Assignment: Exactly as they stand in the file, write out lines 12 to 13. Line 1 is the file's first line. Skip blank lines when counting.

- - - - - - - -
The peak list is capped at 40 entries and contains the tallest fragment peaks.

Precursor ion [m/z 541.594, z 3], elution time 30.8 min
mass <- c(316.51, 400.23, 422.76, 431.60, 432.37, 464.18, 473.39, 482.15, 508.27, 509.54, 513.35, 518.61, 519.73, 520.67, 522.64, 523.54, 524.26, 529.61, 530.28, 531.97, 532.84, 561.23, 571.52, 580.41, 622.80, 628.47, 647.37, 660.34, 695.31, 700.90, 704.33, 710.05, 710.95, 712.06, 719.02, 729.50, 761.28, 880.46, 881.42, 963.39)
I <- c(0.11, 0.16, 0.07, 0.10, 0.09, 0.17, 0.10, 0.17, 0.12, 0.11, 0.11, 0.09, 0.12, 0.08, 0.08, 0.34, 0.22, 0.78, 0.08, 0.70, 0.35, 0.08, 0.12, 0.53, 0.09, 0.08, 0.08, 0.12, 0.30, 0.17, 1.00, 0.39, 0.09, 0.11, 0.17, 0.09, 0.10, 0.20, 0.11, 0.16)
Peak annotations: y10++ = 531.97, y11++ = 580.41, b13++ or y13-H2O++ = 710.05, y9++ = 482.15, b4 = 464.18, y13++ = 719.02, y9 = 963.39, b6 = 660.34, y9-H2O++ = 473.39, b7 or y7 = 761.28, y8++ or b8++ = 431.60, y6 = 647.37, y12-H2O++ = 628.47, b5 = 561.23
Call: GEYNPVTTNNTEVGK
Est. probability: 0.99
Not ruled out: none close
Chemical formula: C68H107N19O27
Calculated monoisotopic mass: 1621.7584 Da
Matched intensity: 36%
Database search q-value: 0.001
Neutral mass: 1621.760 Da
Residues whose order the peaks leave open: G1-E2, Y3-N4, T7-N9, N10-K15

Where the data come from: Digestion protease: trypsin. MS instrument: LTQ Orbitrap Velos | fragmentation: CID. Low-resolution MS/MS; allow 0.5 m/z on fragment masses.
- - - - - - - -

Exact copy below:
Database search q-value: 0.001
Neutral mass: 1621.760 Da